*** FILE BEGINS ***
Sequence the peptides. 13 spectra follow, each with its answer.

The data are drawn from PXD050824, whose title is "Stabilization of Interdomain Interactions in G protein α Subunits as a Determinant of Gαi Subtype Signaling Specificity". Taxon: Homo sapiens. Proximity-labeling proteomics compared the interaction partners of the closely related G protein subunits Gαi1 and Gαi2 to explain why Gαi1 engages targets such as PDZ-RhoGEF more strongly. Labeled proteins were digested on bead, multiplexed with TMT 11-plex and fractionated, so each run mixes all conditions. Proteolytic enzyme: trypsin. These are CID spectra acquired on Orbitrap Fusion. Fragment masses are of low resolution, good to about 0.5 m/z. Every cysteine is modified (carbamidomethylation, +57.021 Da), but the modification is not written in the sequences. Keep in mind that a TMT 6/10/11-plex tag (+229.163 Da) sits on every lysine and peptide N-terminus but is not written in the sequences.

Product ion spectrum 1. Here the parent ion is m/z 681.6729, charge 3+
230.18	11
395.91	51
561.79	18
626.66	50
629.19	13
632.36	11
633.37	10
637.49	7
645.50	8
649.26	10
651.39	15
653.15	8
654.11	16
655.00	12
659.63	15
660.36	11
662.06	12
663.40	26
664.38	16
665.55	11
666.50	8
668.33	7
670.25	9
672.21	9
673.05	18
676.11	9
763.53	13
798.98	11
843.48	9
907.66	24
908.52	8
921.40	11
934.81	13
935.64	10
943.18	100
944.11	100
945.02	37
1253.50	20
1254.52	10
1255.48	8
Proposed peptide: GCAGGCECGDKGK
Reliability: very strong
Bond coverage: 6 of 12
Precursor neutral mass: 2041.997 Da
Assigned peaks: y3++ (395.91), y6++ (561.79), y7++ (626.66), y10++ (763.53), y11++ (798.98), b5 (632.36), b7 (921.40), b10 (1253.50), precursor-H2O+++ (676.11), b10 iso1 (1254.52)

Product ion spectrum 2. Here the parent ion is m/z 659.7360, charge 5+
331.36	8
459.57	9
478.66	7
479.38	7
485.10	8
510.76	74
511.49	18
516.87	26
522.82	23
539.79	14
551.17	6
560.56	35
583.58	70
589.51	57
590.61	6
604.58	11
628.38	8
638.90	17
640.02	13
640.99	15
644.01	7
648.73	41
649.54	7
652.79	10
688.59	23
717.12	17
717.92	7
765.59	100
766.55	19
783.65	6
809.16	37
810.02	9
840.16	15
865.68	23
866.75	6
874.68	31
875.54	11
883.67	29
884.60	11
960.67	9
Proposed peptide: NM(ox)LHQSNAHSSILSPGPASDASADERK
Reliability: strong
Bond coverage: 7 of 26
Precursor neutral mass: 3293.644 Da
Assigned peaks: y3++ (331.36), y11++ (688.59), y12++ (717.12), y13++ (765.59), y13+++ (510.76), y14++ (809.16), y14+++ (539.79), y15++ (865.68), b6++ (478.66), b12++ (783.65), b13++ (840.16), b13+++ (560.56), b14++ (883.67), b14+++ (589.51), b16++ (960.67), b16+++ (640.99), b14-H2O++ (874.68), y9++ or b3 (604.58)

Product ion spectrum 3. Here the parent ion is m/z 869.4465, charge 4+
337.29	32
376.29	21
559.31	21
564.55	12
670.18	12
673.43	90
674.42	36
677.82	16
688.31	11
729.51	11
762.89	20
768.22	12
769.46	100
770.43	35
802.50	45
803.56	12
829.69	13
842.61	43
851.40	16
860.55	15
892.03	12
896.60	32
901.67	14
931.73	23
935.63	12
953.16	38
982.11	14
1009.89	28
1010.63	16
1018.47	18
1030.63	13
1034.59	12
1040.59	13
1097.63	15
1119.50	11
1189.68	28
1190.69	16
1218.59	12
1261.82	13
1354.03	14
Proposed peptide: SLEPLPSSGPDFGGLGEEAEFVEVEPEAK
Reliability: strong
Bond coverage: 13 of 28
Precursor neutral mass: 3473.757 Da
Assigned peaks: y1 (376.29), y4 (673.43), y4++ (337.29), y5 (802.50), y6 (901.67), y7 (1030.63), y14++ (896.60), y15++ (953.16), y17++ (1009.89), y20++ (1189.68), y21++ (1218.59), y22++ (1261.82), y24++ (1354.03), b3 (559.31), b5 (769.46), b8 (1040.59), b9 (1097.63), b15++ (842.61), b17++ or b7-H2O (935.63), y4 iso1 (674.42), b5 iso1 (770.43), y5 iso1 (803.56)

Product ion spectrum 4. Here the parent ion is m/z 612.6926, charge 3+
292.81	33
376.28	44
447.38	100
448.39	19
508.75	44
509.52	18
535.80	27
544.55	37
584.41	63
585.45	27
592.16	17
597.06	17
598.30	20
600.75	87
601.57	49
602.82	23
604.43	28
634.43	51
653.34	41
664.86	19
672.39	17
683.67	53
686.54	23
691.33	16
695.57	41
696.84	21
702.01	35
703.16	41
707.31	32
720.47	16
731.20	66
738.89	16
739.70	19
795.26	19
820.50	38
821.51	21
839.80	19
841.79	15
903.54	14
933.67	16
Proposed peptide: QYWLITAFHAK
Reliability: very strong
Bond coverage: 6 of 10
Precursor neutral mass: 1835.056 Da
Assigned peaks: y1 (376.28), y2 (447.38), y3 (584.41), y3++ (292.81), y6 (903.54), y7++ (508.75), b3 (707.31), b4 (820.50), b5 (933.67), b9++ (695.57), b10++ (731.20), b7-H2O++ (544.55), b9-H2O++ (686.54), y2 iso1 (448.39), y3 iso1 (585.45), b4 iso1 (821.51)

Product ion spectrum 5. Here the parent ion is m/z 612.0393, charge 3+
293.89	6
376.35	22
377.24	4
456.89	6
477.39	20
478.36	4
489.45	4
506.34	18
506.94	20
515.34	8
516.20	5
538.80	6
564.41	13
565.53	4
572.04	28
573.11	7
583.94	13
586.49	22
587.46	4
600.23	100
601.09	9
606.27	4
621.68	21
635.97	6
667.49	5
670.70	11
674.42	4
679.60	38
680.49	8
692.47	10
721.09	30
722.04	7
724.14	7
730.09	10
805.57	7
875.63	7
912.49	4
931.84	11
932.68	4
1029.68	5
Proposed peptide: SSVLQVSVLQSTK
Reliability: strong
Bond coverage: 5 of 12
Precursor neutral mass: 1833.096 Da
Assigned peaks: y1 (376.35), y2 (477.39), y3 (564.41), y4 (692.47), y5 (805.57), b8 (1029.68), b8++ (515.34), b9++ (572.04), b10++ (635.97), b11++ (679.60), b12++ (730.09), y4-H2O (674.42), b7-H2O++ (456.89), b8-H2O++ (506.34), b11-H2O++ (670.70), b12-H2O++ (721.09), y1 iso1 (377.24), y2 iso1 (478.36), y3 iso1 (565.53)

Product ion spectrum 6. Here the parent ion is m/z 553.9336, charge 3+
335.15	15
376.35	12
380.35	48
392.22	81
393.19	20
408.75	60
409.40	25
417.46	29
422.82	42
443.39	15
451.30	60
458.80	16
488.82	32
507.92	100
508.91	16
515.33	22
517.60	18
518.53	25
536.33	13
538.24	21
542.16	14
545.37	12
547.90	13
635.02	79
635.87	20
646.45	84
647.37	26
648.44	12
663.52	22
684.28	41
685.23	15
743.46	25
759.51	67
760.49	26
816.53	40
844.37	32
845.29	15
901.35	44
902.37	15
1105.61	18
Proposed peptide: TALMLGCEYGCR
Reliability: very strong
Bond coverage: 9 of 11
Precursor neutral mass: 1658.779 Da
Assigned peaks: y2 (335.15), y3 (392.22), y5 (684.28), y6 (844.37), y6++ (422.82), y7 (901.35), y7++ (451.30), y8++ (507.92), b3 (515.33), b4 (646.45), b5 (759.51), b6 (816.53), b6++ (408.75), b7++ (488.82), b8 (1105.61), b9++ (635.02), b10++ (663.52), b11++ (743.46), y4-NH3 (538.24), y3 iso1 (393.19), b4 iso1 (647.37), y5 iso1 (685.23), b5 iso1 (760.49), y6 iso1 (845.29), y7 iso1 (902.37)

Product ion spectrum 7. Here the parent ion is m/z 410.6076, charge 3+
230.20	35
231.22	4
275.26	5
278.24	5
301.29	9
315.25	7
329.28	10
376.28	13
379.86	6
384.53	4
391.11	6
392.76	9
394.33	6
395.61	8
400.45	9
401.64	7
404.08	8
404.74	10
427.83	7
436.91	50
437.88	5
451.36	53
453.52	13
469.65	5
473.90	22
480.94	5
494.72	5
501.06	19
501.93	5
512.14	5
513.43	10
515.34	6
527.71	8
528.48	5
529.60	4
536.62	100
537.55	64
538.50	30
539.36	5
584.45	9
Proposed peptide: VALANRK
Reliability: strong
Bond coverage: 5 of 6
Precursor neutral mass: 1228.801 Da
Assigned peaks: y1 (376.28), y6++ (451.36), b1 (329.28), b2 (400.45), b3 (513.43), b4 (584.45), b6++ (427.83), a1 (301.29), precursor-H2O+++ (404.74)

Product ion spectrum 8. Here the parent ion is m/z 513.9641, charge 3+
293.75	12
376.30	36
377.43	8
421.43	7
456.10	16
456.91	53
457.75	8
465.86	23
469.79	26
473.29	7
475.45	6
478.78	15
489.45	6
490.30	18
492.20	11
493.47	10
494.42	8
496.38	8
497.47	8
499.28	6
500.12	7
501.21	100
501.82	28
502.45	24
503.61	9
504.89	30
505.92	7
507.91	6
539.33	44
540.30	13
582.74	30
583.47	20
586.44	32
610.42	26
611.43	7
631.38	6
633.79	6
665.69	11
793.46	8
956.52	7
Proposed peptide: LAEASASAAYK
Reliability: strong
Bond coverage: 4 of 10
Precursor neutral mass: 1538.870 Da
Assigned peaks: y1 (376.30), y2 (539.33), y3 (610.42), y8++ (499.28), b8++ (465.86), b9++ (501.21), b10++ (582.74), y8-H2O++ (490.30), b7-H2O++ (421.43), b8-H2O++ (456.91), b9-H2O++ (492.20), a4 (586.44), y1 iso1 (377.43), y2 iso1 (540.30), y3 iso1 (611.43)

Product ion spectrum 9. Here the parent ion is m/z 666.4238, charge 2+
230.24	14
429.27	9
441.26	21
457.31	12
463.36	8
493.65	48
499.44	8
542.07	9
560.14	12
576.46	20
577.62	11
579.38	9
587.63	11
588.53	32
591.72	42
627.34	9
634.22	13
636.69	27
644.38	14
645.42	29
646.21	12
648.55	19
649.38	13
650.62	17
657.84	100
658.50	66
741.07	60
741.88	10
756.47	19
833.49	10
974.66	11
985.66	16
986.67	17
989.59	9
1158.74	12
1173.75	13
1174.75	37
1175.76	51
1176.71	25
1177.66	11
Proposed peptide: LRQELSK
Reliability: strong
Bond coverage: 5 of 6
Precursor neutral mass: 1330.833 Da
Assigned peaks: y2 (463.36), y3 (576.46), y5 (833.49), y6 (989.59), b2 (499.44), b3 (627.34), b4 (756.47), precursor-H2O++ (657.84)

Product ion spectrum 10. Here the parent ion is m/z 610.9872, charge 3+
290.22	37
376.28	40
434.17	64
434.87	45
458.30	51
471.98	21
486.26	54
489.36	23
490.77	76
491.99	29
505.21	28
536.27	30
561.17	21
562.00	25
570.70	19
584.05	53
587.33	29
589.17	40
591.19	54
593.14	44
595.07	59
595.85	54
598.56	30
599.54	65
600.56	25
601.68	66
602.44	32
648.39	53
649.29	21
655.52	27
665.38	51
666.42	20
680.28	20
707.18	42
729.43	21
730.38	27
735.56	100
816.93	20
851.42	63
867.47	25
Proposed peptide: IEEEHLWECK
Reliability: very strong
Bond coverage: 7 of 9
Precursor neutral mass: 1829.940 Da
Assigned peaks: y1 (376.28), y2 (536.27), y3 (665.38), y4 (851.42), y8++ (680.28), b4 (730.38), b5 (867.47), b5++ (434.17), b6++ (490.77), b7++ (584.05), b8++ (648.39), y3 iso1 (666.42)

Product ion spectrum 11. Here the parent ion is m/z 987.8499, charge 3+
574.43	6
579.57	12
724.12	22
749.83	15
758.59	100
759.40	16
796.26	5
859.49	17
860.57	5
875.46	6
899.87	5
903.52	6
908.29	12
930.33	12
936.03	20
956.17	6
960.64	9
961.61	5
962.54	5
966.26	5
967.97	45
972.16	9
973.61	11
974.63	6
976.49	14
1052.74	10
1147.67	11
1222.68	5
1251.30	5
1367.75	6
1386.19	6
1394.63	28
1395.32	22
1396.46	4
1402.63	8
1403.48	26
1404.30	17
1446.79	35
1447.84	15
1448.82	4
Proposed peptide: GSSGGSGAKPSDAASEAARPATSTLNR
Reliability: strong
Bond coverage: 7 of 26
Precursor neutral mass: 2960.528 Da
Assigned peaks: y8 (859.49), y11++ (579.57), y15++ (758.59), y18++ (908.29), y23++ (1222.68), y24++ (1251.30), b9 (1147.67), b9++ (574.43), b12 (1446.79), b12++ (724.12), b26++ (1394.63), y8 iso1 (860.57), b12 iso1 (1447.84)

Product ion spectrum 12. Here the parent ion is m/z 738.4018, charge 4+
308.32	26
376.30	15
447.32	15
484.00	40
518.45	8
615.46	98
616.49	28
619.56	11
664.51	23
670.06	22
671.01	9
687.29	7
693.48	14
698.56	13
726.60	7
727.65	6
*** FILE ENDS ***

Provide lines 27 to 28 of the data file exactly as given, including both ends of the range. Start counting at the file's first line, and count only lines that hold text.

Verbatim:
672.21	9
673.05	18